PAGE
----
As this was the first time I’d ever heard this music, I was primarily bowled over by Haydn’s descriptive brilliance. The Creation is really a series of paintings in music and I found it positively magical how he managed to simulate such effects. One of the most thrilling bits (which I now see is very famous) was the representation of the creation of light: truly a stunning moment. The music has been showing the soft, listless furling of chaos in the darkness and suddenly light explodes into existence, with strings, brass and choir combining to build up a scintillating, triumphant sunburst of sound. Haydn also manages to differentiate the sounds of gentle rain, hail and light snow; to depict the tumultuous waters being drawn back to form the earth, while furious storms rage overhead; and to show the newly-created sun rising, piercing the first dawn with its light. When God creates the animals and birds, phrases of music represent the roaring lion, the tiger, the soaring eagle, the ponderous whales in the ocean depths, the lark, cuckoo and nightingale. I haven’t ever heard a composition which so successfully replicates vision in music.
Perhaps it was for this reason that I thought Parts I and II were stronger than Part III, by which point creation itself is over, and which is devoted to Adam and Eve praising God, while angels warn them cryptically about the dangers of pursuing knowledge. But overall it’s an exciting and impressive piece of music with truly splendid choruses. I can’t say it’s entirely banished my wariness of oratorio, but it’s certainly left me eager to know Haydn better. (Given the date of composition, it’s hardly surprising that The Creation feels Classical rather than Baroque: there are some bits which hint very strongly that Haydn had been listening to Mozart. I’m now keen to dig out the recording I have of Haydn’s opera Armida to see how he copes in opera seria mode.) Handel’s Messiah, which I’m going to be seeing for the first time in early December, will have to do a lot to match up to the sheer impact of The Creation.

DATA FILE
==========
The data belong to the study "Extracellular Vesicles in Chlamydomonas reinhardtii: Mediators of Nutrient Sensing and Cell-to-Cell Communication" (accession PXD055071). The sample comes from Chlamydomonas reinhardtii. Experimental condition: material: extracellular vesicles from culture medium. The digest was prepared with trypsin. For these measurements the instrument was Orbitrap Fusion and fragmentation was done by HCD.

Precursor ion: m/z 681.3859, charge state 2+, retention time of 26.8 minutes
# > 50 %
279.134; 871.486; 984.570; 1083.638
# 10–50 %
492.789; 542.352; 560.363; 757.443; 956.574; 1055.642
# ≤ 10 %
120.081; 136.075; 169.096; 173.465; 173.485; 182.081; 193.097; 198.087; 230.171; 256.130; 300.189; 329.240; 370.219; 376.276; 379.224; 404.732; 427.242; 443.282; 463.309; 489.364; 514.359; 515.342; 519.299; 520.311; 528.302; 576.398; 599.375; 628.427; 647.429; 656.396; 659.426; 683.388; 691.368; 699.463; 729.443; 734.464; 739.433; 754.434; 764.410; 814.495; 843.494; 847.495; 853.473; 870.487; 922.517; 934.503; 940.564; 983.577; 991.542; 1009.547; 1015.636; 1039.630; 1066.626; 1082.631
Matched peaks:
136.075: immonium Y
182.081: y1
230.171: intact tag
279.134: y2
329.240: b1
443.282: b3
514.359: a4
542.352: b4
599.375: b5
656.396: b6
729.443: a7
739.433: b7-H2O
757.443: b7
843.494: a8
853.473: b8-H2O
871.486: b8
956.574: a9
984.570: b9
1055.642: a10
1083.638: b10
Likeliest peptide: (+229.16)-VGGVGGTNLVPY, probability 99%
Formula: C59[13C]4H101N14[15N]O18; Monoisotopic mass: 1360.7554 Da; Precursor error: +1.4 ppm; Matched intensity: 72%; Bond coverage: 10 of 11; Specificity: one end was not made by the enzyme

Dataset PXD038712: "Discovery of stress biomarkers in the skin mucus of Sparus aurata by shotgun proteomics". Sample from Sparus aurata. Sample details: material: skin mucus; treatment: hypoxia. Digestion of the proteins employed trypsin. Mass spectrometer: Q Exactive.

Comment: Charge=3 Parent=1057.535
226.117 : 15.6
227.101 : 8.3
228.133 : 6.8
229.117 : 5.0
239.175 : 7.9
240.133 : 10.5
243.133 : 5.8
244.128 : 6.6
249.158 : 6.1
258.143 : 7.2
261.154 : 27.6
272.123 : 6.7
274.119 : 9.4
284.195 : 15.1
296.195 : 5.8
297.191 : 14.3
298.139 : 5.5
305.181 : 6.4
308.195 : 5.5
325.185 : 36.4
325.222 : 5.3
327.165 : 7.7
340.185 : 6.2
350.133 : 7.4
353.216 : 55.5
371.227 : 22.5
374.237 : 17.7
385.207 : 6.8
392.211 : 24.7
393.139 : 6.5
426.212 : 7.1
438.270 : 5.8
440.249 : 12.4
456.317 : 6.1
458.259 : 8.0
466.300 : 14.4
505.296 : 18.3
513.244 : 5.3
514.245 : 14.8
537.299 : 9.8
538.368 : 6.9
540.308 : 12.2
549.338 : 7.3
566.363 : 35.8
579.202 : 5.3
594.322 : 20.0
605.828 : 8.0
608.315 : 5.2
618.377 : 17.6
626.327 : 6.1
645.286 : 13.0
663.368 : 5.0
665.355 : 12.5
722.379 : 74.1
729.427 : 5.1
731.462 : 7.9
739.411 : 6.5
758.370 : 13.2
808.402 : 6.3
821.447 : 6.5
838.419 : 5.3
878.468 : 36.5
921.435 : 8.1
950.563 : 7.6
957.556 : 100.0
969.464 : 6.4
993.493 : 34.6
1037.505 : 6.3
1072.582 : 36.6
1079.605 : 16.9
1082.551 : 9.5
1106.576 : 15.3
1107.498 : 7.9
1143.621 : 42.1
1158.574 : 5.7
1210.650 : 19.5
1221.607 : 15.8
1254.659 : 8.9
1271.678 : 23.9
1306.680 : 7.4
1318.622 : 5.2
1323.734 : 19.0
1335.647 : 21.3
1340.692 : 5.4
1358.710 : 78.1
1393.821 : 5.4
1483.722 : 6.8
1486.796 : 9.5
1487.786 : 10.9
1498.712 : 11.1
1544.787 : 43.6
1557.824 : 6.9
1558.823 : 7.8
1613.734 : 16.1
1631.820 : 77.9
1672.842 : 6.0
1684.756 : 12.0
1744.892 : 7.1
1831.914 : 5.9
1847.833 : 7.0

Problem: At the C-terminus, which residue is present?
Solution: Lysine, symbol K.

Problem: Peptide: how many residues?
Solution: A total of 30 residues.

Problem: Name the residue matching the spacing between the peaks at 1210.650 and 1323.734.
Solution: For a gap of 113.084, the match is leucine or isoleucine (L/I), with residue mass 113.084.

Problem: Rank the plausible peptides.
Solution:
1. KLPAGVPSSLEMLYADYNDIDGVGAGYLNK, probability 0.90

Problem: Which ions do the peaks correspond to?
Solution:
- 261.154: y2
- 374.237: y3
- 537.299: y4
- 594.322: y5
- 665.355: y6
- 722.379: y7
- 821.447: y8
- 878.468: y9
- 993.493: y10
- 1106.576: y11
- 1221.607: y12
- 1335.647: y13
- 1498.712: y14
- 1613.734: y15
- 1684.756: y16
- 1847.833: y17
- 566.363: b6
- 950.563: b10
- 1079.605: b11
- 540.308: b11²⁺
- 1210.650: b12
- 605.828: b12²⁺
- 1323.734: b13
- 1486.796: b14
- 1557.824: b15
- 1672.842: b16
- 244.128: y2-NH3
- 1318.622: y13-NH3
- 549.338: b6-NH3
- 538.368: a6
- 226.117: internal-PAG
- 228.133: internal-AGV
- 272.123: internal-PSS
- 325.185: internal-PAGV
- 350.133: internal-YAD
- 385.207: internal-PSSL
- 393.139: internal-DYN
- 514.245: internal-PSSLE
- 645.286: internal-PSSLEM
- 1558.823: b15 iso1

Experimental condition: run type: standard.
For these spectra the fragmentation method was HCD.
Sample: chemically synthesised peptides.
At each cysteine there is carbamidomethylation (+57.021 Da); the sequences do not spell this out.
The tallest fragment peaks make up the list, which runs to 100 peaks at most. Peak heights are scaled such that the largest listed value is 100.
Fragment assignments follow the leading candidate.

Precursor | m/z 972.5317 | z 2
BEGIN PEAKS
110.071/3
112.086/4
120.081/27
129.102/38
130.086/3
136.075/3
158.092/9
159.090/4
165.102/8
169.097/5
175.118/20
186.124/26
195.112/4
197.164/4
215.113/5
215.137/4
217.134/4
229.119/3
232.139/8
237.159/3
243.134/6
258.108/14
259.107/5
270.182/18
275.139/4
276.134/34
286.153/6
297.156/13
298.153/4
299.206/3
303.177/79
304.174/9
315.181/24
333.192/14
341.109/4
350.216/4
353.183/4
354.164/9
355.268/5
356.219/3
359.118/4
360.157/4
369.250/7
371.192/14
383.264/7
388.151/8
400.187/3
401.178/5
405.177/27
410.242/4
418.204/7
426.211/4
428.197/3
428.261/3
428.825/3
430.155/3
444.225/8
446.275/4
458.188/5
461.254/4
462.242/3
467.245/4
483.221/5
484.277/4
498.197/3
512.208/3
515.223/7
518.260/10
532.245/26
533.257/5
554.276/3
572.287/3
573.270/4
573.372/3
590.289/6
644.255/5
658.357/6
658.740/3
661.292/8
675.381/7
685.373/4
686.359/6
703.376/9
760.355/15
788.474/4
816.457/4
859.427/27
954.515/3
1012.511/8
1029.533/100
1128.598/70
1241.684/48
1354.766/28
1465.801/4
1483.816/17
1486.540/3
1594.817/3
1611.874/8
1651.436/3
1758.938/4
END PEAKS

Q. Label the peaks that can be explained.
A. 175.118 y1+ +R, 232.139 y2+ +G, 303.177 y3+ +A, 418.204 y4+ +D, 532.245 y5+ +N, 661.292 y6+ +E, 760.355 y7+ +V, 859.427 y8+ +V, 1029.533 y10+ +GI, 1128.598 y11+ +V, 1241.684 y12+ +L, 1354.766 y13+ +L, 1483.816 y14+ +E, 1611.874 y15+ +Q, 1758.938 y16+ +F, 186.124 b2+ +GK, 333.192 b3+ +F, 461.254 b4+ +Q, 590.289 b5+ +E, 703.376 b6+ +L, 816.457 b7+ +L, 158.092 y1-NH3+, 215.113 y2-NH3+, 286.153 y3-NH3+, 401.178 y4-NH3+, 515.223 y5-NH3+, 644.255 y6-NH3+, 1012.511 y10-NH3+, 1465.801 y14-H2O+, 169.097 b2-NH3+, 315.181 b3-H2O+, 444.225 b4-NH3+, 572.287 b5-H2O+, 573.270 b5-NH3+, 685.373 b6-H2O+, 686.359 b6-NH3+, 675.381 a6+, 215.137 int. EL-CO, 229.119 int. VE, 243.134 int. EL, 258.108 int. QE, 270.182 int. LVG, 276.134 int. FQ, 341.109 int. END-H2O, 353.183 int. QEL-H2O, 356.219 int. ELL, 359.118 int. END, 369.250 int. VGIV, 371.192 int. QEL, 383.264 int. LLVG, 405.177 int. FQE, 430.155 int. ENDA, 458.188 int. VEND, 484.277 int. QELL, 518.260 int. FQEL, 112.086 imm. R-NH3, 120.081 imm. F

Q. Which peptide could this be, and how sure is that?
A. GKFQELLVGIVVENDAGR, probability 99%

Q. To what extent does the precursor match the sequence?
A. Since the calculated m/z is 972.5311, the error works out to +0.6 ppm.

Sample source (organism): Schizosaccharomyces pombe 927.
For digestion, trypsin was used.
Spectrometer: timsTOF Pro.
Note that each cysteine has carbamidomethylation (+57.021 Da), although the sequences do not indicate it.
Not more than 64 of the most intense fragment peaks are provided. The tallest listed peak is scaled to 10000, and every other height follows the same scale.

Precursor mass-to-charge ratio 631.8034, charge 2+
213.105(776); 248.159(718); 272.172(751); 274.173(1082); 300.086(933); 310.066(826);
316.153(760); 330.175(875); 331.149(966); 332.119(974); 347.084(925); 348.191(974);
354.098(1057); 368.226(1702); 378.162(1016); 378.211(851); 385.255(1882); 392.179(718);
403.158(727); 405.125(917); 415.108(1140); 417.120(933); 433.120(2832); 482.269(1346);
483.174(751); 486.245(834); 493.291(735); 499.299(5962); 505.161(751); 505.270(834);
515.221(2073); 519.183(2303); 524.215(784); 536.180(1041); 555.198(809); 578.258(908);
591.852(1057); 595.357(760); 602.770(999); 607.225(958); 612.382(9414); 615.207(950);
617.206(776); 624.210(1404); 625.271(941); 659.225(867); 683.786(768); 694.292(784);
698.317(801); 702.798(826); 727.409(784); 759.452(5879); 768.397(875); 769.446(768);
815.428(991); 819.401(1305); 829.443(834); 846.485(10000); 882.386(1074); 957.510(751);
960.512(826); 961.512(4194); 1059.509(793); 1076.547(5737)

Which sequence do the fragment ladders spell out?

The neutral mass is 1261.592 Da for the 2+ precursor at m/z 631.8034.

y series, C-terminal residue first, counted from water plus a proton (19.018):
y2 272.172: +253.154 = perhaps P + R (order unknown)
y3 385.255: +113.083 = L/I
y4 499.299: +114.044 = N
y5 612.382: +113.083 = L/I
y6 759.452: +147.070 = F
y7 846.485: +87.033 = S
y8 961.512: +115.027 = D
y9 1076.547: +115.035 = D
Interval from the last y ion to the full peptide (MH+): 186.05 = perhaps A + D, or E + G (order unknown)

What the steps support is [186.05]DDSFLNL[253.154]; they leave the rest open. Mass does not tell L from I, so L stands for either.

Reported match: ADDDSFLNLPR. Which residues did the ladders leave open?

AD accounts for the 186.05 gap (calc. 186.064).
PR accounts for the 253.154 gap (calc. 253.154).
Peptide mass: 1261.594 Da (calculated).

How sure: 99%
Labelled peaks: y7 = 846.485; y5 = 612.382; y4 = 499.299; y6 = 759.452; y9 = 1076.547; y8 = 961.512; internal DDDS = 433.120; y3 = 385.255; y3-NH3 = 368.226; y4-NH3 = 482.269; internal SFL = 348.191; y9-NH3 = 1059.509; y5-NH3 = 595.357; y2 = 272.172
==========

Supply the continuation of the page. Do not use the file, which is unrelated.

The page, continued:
Before I conclude, a word or two about some practical matters. Bath Choral Society, or whoever was responsible for running this concert, have got to get themselves in order. The organisation of Saturday’s event was, to put it kindly, a shambles. We’d booked our tickets online, half an hour after they went on public sale, by which point the entire front of the seating plan was showing as sold out. This was evidently a glitch because on the night only half the seats in the entire hall were taken – perhaps a sign that publicity needs more work – and the front rows were mostly empty. Then, having found our seats, we discovered a man sitting in them who refused to move, claiming they were unreserved despite the patent evidence to the contrary on our tickets. We appealed to a steward, who appealed in turn to the box office manager, who rather alarmingly claimed that our row number didn’t even exist. This did not inspire confidence, since said number was printed both on the ticket and on a large notice at the end of the row. Since the steward personally knew the man who was occupying our seats, she didn’t want to confront him and instead – very kindly – moved us to excellent seats in the third row, which offered a much better view than those we’d originally booked.
We were grateful, of course. But a palaver like that shouldn’t happen. The high performance standard deserved more professional and efficient organisation, and much better publicity. If Bath genuinely can’t furnish enough people to fill the Assembly Rooms on a Saturday night for a classical music concert, then we’re in dire straits indeed. Let’s hope there’s a better turnout for Sarah Connolly’s concert at the Guildhall in a couple of weeks (I won’t be there, alas).